dissolution in an acid environment, which is more realistic for oral conditions, than do other dental cements. The present standards for glass-ionomer cements [ISO 7489 (1986); ANSI/ADA Specification No. 66 (1989)] contain a gravimetric method similar to the one used for other dental cements. The method is simple and seldom presents problems for a quality control. Total erosion after seven days in water is below 1% M/M (Crisp et al, 1980). There is some question, however, as to whether or not the drying process to remove water before the residuals are weighed also removes some of the dissolved organic material. The new common ISO standard for all water-based cements includes a jet-erosion test [ISO 9917—Dental water-based cements (1991)]. The cements placed in standardized cavities are exposed to a continuous jet of a 0.02-M lactic acid solution. Solubility will be expressed as depth of erosion in mm per hour. It should solve problems with regard to destroyed surface layers and supposedly simulates the clinical situation better than passive storage in distilled water (Setchell et al., 1985; Walls et al, 1988). A conductometric method has also been used as a more simple method for measurement of the solubility of various cements (Prosser et al, 1982). This method is included in the standard ISO 4104—Dental zinc polycarboxylate cements (1984), and has also been used to rank solubility of glassionomer cements (0ilo, 1988). It is not, however, applicable for more specific studies of dissolution.

Clinical Solubility Tests Various in vivo tests have shown large variations in substance loss from the various types of dental cements. A common finding is that glass-ionomer cements have a much higher resistance to disintegration than do other dental cements. As much as a 40-fold difference in substance loss over time has been reported (Pluim et al, 1984; Phillips et al, 1987). Eluted Species and Quantification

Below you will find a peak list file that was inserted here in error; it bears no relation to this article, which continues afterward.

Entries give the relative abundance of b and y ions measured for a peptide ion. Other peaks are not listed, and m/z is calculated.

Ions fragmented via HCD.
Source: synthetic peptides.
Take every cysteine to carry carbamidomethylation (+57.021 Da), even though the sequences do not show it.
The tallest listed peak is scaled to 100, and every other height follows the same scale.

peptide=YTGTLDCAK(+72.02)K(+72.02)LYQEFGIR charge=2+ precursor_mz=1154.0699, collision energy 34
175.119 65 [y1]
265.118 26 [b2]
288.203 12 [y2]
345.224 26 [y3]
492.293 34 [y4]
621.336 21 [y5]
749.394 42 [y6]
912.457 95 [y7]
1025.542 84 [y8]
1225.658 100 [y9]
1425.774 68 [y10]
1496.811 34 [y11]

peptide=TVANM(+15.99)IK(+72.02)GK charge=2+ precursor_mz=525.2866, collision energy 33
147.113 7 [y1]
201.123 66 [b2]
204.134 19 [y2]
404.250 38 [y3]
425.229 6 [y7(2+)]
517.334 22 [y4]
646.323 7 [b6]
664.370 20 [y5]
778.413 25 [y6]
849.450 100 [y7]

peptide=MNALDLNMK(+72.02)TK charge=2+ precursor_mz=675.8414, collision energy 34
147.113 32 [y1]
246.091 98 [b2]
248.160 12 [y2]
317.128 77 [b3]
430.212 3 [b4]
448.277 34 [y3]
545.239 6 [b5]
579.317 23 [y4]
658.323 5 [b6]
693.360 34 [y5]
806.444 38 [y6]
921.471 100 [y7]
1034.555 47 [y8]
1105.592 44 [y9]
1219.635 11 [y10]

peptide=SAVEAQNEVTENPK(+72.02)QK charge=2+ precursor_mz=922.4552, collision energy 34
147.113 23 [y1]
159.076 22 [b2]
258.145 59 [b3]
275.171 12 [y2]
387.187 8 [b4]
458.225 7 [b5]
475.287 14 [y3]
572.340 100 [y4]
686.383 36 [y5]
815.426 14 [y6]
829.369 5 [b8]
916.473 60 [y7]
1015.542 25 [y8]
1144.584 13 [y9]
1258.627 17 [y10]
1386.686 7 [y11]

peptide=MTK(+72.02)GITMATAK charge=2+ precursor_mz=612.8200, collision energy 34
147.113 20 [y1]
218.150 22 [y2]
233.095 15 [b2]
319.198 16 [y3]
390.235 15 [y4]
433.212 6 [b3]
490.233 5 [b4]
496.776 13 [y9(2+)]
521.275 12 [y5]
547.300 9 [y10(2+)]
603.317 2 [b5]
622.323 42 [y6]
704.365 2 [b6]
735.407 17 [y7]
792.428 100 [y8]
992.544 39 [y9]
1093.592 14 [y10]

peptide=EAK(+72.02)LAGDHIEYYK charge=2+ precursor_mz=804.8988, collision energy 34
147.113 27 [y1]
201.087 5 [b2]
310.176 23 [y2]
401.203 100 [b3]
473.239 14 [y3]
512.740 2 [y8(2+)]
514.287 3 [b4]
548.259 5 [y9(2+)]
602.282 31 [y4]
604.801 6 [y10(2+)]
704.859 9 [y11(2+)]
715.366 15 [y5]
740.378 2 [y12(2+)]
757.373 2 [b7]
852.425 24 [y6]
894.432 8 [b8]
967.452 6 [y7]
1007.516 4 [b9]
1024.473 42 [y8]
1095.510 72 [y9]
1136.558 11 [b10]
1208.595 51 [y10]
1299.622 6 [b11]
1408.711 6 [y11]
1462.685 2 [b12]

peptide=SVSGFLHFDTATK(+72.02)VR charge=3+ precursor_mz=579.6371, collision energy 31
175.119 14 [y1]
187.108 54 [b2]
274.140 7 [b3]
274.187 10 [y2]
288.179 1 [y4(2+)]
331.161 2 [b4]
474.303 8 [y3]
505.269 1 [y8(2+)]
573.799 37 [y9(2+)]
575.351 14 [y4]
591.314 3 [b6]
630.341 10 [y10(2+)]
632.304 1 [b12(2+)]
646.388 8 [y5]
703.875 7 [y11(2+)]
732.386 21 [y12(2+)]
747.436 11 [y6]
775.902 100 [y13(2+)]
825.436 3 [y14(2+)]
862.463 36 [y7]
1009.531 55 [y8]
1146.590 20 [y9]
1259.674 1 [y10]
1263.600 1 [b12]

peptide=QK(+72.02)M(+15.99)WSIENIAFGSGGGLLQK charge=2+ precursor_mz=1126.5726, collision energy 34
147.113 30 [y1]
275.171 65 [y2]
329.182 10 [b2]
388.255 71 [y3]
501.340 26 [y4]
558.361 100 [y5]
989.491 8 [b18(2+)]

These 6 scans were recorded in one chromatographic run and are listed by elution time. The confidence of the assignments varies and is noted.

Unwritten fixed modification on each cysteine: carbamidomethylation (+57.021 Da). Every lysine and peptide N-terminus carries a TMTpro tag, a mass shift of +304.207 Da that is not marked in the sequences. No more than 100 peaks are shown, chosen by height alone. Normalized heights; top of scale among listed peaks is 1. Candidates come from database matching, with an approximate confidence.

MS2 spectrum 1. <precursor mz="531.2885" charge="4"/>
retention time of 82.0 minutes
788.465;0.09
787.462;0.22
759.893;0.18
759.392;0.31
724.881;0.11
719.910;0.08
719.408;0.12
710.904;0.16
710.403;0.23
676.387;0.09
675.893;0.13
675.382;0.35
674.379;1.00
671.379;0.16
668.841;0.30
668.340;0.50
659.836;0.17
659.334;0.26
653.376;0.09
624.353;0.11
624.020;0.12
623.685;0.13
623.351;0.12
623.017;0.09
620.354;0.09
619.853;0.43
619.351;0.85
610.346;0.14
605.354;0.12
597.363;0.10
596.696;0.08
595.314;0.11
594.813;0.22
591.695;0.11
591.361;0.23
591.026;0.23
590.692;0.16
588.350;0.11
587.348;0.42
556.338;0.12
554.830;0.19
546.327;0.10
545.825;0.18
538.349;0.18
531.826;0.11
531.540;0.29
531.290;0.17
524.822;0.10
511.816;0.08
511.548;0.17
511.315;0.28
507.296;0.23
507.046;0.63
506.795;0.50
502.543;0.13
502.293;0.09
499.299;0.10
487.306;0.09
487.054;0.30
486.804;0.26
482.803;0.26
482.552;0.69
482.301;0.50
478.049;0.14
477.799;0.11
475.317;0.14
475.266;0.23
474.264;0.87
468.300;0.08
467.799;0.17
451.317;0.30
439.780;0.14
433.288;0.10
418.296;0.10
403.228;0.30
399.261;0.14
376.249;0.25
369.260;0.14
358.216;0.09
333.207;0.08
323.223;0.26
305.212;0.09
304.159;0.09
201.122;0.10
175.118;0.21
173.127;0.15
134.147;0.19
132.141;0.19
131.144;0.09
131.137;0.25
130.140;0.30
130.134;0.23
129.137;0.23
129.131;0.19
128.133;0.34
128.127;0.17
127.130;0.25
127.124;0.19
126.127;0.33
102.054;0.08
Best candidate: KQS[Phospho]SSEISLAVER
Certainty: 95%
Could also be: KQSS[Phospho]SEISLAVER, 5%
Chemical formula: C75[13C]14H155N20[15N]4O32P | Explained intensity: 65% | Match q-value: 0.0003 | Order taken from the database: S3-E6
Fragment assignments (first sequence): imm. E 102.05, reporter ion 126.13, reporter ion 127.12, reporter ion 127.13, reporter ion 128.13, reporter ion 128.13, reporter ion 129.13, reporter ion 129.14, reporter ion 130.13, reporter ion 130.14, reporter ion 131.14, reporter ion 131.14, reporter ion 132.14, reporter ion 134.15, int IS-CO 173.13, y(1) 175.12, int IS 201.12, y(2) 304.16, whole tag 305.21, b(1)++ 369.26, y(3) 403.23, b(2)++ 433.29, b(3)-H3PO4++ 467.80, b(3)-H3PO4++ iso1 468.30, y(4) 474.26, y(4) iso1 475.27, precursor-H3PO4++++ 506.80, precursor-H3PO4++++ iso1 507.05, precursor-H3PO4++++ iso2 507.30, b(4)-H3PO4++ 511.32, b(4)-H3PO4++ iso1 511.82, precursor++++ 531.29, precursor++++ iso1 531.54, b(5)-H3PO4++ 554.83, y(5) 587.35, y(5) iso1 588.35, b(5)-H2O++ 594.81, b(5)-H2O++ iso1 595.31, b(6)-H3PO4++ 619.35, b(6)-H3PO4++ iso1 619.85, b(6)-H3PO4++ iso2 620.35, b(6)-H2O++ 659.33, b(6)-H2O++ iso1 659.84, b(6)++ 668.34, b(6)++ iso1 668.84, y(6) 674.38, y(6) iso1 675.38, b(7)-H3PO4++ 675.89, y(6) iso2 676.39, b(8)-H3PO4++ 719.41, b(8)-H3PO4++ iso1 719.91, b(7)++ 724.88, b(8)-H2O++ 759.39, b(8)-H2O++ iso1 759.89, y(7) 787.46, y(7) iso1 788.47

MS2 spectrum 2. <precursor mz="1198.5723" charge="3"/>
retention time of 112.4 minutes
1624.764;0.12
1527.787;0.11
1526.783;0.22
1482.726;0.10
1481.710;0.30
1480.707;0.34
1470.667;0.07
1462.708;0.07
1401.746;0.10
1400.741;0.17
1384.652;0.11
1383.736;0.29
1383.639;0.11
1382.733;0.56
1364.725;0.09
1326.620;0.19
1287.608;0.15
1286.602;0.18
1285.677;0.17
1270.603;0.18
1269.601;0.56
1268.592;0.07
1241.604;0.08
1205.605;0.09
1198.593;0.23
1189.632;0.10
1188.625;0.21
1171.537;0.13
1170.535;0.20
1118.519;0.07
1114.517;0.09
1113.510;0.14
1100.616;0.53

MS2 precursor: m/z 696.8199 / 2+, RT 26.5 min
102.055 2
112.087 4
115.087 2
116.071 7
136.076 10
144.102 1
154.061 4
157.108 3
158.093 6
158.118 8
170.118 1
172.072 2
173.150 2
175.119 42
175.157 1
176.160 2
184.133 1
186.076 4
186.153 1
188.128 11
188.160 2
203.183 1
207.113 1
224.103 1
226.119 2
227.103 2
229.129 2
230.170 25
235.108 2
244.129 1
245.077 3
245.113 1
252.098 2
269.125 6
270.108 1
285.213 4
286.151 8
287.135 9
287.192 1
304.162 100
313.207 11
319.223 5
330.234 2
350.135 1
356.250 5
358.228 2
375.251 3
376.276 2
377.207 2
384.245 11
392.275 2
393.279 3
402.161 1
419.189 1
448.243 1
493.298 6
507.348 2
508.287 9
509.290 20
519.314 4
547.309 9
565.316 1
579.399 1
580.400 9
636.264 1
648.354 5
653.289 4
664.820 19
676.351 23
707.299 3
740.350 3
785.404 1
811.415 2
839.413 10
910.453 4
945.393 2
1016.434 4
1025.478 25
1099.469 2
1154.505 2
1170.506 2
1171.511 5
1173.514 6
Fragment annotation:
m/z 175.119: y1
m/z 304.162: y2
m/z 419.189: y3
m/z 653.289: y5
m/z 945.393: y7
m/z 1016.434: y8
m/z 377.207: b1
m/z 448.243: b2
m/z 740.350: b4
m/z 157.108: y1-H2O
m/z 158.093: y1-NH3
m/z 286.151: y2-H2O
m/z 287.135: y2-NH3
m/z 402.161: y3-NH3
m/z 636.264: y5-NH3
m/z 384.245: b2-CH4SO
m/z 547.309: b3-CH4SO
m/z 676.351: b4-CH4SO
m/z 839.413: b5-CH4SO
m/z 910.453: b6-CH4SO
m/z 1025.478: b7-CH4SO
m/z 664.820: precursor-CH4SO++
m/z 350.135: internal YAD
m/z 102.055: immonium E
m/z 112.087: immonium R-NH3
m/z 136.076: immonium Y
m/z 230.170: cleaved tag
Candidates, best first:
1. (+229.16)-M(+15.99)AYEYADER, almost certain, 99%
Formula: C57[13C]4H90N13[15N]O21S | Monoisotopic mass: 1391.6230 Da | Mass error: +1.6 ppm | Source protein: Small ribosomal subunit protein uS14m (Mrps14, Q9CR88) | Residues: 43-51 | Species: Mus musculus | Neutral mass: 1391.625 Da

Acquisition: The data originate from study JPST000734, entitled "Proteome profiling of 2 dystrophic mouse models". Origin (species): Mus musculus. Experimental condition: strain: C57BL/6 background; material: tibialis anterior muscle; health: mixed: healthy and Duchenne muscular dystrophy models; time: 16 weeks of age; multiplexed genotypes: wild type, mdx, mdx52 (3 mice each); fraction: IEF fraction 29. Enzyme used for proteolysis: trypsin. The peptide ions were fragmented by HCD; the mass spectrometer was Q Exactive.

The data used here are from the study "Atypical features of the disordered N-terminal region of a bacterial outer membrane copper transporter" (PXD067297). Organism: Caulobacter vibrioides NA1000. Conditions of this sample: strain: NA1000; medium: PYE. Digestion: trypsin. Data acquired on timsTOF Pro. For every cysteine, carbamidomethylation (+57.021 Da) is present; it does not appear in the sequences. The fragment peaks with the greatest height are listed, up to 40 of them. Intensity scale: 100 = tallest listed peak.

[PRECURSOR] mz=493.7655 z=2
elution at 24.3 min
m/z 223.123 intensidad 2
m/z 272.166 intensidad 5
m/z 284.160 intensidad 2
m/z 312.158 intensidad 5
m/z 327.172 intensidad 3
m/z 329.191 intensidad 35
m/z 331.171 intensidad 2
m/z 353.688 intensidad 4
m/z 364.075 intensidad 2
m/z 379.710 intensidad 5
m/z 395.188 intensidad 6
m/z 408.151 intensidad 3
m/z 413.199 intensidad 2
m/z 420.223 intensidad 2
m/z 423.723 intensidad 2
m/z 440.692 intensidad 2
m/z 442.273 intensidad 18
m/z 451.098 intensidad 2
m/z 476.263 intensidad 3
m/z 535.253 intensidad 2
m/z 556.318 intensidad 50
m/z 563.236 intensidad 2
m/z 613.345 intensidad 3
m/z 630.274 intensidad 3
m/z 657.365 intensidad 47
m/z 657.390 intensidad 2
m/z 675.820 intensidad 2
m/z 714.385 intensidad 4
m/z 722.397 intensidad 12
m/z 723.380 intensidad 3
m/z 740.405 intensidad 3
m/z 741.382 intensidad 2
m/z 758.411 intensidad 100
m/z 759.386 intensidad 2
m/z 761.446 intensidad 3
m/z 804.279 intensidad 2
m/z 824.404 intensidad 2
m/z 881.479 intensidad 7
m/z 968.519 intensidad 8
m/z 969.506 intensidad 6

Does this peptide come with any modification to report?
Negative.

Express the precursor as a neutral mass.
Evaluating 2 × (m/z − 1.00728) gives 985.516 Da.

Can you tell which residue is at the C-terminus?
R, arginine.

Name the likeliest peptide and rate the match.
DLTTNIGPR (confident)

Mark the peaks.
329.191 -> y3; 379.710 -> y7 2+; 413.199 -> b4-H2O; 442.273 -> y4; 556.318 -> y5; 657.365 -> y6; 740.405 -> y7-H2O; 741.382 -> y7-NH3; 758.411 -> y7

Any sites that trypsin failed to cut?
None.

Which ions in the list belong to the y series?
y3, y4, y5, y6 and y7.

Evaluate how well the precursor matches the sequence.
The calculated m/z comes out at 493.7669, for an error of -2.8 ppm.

Several studies have shown that materials leach out in proportions different from those found in the parent material. It contains both water-soluble and water-insoluble fractions (Crisp etal, 1980). It also differs with time. In an initial phase, the glass-ionomer cement absorbs water, and disintegration of a surface layer is the main problem (Um and 0ilo, 1992). Glass particles, ions, and some of the organic material can be found in the solvent. After a short time, minimal amounts of structurally important elements leach out (Crisp et al, 1980). The standard solubility test shows that residuals in water are well below the maximum limit of 1% M/M. The new lightcuring glass-ionomer cements have improved properties in the initial phase of setting, including a reduced early solubility (Um and 0ilo, 1991). Of special interest is the release of fluoride ions from the glass-ionomer cement. Various studies have shown that the release rate is high in an initial period but stabilizes at near-toconstant and is practically similar to that of the silicate cement after some weeks (Schwartzes al, 1984). Fluoride release may be reported as content (ppm) of the solvent or in relation to surface area or weight of cement. A quantification of released